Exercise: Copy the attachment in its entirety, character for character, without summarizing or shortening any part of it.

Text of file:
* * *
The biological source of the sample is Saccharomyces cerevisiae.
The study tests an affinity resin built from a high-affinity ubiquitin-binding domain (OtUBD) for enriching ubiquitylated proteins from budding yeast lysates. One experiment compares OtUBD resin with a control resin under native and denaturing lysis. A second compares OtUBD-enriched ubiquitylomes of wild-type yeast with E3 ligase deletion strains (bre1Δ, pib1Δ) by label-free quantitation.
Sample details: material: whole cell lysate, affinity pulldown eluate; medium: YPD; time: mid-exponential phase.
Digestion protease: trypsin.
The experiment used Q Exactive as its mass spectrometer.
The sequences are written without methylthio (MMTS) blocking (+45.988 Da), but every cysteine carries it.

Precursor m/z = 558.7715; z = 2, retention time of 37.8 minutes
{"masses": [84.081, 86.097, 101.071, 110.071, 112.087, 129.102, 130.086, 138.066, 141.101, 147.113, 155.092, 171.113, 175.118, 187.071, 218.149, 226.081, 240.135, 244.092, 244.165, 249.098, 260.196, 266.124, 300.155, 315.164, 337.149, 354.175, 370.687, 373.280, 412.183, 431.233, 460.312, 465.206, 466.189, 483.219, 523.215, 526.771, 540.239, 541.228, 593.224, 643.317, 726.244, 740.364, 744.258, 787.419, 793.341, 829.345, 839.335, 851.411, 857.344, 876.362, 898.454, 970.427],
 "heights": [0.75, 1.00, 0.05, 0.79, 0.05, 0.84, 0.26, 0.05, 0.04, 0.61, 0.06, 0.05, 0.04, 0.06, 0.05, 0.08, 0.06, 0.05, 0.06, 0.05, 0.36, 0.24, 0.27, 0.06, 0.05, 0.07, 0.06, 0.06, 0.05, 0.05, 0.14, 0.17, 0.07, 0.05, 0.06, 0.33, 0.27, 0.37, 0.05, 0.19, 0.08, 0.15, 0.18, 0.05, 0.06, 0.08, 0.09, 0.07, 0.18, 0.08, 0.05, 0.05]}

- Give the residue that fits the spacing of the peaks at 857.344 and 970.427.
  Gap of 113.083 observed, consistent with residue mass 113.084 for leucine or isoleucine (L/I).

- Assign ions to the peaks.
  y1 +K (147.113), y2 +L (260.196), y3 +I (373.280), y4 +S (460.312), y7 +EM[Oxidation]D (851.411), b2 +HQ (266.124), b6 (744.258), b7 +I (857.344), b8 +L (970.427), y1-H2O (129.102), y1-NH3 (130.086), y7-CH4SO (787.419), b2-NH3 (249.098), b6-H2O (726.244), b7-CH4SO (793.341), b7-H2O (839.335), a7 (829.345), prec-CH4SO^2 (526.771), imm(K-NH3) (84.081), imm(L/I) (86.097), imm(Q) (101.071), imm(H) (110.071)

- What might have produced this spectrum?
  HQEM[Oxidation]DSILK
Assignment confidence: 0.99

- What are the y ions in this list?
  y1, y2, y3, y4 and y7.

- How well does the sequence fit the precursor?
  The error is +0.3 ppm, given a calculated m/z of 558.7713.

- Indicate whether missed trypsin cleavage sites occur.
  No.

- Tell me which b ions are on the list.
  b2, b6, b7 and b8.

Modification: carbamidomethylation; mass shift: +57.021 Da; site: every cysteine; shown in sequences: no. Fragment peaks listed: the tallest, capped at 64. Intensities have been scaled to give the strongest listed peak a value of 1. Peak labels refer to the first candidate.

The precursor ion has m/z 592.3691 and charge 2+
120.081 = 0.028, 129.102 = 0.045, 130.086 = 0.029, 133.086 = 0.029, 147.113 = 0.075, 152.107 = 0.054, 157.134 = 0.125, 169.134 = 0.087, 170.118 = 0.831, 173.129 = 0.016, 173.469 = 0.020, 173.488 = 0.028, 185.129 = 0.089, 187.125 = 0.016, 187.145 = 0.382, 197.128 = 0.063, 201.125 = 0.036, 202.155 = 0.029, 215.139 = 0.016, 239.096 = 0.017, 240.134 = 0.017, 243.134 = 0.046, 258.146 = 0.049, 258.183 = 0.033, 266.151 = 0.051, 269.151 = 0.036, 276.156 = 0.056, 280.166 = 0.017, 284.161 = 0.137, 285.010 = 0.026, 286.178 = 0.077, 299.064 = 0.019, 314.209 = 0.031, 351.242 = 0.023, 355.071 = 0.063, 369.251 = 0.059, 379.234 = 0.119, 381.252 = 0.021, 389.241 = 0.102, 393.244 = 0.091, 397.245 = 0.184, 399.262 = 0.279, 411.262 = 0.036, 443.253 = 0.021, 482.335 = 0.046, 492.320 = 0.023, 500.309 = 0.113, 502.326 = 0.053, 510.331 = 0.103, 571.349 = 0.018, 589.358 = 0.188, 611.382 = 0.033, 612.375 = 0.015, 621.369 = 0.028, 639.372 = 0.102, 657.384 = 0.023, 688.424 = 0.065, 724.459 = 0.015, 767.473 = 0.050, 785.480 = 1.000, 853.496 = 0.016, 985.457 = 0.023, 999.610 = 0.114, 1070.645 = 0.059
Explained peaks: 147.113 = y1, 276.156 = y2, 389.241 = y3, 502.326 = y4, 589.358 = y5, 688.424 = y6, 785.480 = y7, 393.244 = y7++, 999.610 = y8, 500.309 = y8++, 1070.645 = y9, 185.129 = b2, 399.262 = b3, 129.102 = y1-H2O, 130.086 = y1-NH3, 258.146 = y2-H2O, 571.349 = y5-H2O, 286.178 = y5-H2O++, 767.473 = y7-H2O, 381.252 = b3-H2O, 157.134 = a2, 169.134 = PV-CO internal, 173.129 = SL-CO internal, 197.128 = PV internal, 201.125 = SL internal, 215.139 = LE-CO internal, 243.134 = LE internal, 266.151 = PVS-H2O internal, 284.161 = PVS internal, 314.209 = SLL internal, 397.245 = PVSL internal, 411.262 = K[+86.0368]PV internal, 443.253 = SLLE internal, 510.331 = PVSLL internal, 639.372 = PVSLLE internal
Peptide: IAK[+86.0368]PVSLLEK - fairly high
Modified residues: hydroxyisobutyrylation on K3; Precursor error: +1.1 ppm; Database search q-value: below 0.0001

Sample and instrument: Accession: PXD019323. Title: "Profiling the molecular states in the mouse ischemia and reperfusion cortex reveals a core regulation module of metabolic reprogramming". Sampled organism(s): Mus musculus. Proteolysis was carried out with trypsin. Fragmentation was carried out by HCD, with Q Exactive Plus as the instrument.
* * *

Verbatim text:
The biological source of the sample is Saccharomyces cerevisiae.
The study tests an affinity resin built from a high-affinity ubiquitin-binding domain (OtUBD) for enriching ubiquitylated proteins from budding yeast lysates. One experiment compares OtUBD resin with a control resin under native and denaturing lysis. A second compares OtUBD-enriched ubiquitylomes of wild-type yeast with E3 ligase deletion strains (bre1Δ, pib1Δ) by label-free quantitation.
Sample details: material: whole cell lysate, affinity pulldown eluate; medium: YPD; time: mid-exponential phase.
Digestion protease: trypsin.
The experiment used Q Exactive as its mass spectrometer.
The sequences are written without methylthio (MMTS) blocking (+45.988 Da), but every cysteine carries it.

Precursor m/z = 558.7715; z = 2, retention time of 37.8 minutes
{"masses": [84.081, 86.097, 101.071, 110.071, 112.087, 129.102, 130.086, 138.066, 141.101, 147.113, 155.092, 171.113, 175.118, 187.071, 218.149, 226.081, 240.135, 244.092, 244.165, 249.098, 260.196, 266.124, 300.155, 315.164, 337.149, 354.175, 370.687, 373.280, 412.183, 431.233, 460.312, 465.206, 466.189, 483.219, 523.215, 526.771, 540.239, 541.228, 593.224, 643.317, 726.244, 740.364, 744.258, 787.419, 793.341, 829.345, 839.335, 851.411, 857.344, 876.362, 898.454, 970.427],
 "heights": [0.75, 1.00, 0.05, 0.79, 0.05, 0.84, 0.26, 0.05, 0.04, 0.61, 0.06, 0.05, 0.04, 0.06, 0.05, 0.08, 0.06, 0.05, 0.06, 0.05, 0.36, 0.24, 0.27, 0.06, 0.05, 0.07, 0.06, 0.06, 0.05, 0.05, 0.14, 0.17, 0.07, 0.05, 0.06, 0.33, 0.27, 0.37, 0.05, 0.19, 0.08, 0.15, 0.18, 0.05, 0.06, 0.08, 0.09, 0.07, 0.18, 0.08, 0.05, 0.05]}

- Give the residue that fits the spacing of the peaks at 857.344 and 970.427.
  Gap of 113.083 observed, consistent with residue mass 113.084 for leucine or isoleucine (L/I).

- Assign ions to the peaks.
  y1 +K (147.113), y2 +L (260.196), y3 +I (373.280), y4 +S (460.312), y7 +EM[Oxidation]D (851.411), b2 +HQ (266.124), b6 (744.258), b7 +I (857.344), b8 +L (970.427), y1-H2O (129.102), y1-NH3 (130.086), y7-CH4SO (787.419), b2-NH3 (249.098), b6-H2O (726.244), b7-CH4SO (793.341), b7-H2O (839.335), a7 (829.345), prec-CH4SO^2 (526.771), imm(K-NH3) (84.081), imm(L/I) (86.097), imm(Q) (101.071), imm(H) (110.071)

- What might have produced this spectrum?
  HQEM[Oxidation]DSILK
Assignment confidence: 0.99

- What are the y ions in this list?
  y1, y2, y3, y4 and y7.

- How well does the sequence fit the precursor?
  The error is +0.3 ppm, given a calculated m/z of 558.7713.

- Indicate whether missed trypsin cleavage sites occur.
  No.

- Tell me which b ions are on the list.
  b2, b6, b7 and b8.

Modification: carbamidomethylation; mass shift: +57.021 Da; site: every cysteine; shown in sequences: no. Fragment peaks listed: the tallest, capped at 64. Intensities have been scaled to give the strongest listed peak a value of 1. Peak labels refer to the first candidate.

The precursor ion has m/z 592.3691 and charge 2+
120.081 = 0.028, 129.102 = 0.045, 130.086 = 0.029, 133.086 = 0.029, 147.113 = 0.075, 152.107 = 0.054, 157.134 = 0.125, 169.134 = 0.087, 170.118 = 0.831, 173.129 = 0.016, 173.469 = 0.020, 173.488 = 0.028, 185.129 = 0.089, 187.125 = 0.016, 187.145 = 0.382, 197.128 = 0.063, 201.125 = 0.036, 202.155 = 0.029, 215.139 = 0.016, 239.096 = 0.017, 240.134 = 0.017, 243.134 = 0.046, 258.146 = 0.049, 258.183 = 0.033, 266.151 = 0.051, 269.151 = 0.036, 276.156 = 0.056, 280.166 = 0.017, 284.161 = 0.137, 285.010 = 0.026, 286.178 = 0.077, 299.064 = 0.019, 314.209 = 0.031, 351.242 = 0.023, 355.071 = 0.063, 369.251 = 0.059, 379.234 = 0.119, 381.252 = 0.021, 389.241 = 0.102, 393.244 = 0.091, 397.245 = 0.184, 399.262 = 0.279, 411.262 = 0.036, 443.253 = 0.021, 482.335 = 0.046, 492.320 = 0.023, 500.309 = 0.113, 502.326 = 0.053, 510.331 = 0.103, 571.349 = 0.018, 589.358 = 0.188, 611.382 = 0.033, 612.375 = 0.015, 621.369 = 0.028, 639.372 = 0.102, 657.384 = 0.023, 688.424 = 0.065, 724.459 = 0.015, 767.473 = 0.050, 785.480 = 1.000, 853.496 = 0.016, 985.457 = 0.023, 999.610 = 0.114, 1070.645 = 0.059
Explained peaks: 147.113 = y1, 276.156 = y2, 389.241 = y3, 502.326 = y4, 589.358 = y5, 688.424 = y6, 785.480 = y7, 393.244 = y7++, 999.610 = y8, 500.309 = y8++, 1070.645 = y9, 185.129 = b2, 399.262 = b3, 129.102 = y1-H2O, 130.086 = y1-NH3, 258.146 = y2-H2O, 571.349 = y5-H2O, 286.178 = y5-H2O++, 767.473 = y7-H2O, 381.252 = b3-H2O, 157.134 = a2, 169.134 = PV-CO internal, 173.129 = SL-CO internal, 197.128 = PV internal, 201.125 = SL internal, 215.139 = LE-CO internal, 243.134 = LE internal, 266.151 = PVS-H2O internal, 284.161 = PVS internal, 314.209 = SLL internal, 397.245 = PVSL internal, 411.262 = K[+86.0368]PV internal, 443.253 = SLLE internal, 510.331 = PVSLL internal, 639.372 = PVSLLE internal
Peptide: IAK[+86.0368]PVSLLEK - fairly high
Modified residues: hydroxyisobutyrylation on K3; Precursor error: +1.1 ppm; Database search q-value: below 0.0001

Sample and instrument: Accession: PXD019323. Title: "Profiling the molecular states in the mouse ischemia and reperfusion cortex reveals a core regulation module of metabolic reprogramming". Sampled organism(s): Mus musculus. Proteolysis was carried out with trypsin. Fragmentation was carried out by HCD, with Q Exactive Plus as the instrument.